Bronx Circus Troupe Honored

Bronx Circus Troupe Honored
The members of the King Charles Unicycle Troupe in 1970.
Photo Courtesy King Charles Unicycle Troupe

The world’s first African-American circus troupe, which began in the Bronx more than 60 years ago, was recently inducted into the Circus Ring of Fame.

On Sunday, January 12, The King Charles Troupe was enshrined into the Circus Hall of Fame, along with four other groups.

For decades the razzle-dazzle unicycle troupe performed all over the world with its basketball high-jinx and comedic antics, exhibiting skills ranging from slam-dunks, dribbling, passing, jumping rope and acrobatics.

“It was an honor to have been inducted,” said Kim Anthony ‘Kip’ Jones, a former member of the troupe, who now acts as its spokesman.

The King Charles Troupe was founded in 1958 as a unicycle club in the south Bronx.

In 1968, it auditioned for Ringling Bros. and Barnum & Bailey and was soon signed to a contract with The Greatest Show On Earth.

Nearly 50 years after first appearing with Ringling Bros, members of the troupe were part of the final performance of the circus in 2017.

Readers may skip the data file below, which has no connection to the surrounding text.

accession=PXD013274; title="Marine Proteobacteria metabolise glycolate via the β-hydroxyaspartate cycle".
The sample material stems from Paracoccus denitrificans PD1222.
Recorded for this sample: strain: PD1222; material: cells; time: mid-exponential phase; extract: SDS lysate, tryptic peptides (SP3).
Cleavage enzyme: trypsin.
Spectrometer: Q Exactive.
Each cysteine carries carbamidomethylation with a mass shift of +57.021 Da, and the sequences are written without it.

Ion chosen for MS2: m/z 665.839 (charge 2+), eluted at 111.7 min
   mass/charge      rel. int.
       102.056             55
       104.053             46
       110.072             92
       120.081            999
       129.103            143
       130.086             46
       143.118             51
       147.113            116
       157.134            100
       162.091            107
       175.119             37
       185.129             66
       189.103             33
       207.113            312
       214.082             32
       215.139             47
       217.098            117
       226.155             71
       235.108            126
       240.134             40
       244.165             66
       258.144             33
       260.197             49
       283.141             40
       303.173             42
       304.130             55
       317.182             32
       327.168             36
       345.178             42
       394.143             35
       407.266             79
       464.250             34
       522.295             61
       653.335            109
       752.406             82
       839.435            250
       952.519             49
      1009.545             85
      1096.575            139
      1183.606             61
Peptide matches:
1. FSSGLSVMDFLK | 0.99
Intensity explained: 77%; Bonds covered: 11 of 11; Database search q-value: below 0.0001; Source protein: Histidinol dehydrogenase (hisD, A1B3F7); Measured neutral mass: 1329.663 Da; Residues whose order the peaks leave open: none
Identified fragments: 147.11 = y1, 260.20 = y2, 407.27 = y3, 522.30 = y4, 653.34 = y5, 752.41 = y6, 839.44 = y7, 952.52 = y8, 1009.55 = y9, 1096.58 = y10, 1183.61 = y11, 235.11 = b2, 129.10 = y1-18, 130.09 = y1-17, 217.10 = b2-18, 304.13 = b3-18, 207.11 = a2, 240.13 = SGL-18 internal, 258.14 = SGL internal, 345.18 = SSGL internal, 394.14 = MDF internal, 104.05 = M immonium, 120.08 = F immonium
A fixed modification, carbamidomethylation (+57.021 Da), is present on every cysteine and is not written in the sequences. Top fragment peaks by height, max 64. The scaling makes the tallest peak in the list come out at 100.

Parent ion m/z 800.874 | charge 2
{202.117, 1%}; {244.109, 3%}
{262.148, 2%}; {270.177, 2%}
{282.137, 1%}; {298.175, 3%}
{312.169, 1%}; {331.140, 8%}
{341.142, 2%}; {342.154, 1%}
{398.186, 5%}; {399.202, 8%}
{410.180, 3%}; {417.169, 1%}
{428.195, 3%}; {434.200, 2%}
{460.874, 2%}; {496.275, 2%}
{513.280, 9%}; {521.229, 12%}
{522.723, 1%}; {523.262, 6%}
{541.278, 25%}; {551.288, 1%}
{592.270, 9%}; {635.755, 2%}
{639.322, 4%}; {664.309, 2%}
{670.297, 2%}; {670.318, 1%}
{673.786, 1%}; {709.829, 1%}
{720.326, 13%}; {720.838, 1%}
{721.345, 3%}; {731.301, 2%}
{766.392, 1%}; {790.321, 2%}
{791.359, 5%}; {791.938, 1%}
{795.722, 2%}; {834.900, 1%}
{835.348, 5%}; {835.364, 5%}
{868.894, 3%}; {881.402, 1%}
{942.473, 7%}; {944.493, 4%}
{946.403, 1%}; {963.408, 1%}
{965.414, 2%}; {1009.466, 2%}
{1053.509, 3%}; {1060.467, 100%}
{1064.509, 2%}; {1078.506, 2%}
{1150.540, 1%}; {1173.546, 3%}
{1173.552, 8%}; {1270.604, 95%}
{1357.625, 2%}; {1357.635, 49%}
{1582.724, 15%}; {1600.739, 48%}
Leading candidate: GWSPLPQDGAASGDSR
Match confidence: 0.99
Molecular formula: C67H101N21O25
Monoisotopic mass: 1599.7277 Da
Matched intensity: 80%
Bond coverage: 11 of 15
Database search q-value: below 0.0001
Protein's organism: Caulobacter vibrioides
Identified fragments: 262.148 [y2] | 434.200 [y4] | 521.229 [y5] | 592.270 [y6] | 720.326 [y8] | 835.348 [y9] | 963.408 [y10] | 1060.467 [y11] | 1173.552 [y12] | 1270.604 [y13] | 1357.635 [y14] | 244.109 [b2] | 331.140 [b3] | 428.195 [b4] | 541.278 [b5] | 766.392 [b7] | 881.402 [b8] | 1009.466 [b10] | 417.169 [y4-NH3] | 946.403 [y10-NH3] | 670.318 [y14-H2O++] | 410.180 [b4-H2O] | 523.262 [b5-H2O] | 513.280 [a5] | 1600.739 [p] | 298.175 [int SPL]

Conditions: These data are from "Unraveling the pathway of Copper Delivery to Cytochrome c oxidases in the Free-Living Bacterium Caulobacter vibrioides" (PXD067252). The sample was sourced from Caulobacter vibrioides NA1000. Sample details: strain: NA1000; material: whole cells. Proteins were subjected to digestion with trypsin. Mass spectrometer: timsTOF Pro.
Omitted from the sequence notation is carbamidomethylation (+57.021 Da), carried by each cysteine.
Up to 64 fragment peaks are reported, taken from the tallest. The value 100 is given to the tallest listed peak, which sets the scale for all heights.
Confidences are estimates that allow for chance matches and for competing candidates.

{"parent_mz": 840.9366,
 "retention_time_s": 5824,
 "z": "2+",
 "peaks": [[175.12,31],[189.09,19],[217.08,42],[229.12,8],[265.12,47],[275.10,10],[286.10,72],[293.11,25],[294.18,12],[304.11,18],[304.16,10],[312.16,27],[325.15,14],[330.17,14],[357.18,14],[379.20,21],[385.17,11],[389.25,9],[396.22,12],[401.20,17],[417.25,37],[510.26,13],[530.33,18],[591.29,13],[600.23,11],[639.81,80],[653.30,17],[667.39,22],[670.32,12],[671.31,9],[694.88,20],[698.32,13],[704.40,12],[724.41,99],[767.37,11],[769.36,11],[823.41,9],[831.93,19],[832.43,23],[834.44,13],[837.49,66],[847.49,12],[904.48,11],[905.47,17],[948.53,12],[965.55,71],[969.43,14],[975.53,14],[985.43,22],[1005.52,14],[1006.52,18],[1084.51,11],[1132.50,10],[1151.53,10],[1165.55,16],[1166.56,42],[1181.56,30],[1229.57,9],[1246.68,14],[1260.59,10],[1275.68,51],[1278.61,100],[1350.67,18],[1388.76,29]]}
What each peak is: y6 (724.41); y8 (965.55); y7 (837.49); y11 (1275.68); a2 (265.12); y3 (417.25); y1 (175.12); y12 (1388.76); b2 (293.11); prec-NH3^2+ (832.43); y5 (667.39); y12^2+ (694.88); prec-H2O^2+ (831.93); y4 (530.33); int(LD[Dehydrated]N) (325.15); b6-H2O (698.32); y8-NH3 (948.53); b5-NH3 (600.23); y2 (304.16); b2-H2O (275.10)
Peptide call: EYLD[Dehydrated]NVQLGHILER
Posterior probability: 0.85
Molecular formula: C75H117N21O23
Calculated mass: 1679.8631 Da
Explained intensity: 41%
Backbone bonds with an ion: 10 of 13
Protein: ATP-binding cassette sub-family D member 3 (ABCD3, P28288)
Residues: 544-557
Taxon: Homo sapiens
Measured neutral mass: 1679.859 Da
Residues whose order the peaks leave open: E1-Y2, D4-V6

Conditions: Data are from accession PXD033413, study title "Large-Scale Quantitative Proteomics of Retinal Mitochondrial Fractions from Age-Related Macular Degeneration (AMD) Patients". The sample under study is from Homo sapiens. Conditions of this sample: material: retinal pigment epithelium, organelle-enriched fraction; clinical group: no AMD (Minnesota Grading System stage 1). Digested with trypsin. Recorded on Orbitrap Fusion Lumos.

Jones, who grew up in the south Bronx near Yankee Stadium, never heard of the troupe as a child, nor ever imagined he would be part of it. But, at the age of 15, he was walking with a friend who told him to come to tryouts with him.

He assumed it was for football or basketball, but instead, kids were playing basketball on unicycles. He was shocked and hooked at the same time.

“I kind of fell in love with it,” he said. “I was just blown away to see guys of color doing these amazing things.”

For the next four years he immersed himself in the troupe and the members became his second family.

Jones recalled that getting used to riding the unicycle was a bit of a challenge at first. But once he got that down, the rest was a piece of cake. He was good at jumping off the bike and dunking and doing a trick called walk the wheel, which involves walking on the tire, not the pedals.

“I definitely got some scars on my shins learning in the gym hallway,” Jones said.

According to Jones, his family was blown away by what him and the kids from neighborhood were doing.

Being part of the circus and traveling to places like Florida, California and Texas, was not only fun, but also unheard of for many kids in my neighborhood, he said.

He was active in the troupe through his 30s, until he eventually started a family and moved to Greenpoint, Brooklyn.

But being honored last month with his former troupe mates was a surreal feeling.

“Being part of something that affects the lives of children all around the world that we’ve been able to come in contact with that was special,” he said.

Jones is working with elected officials in an effort to reestablish the program for youngsters.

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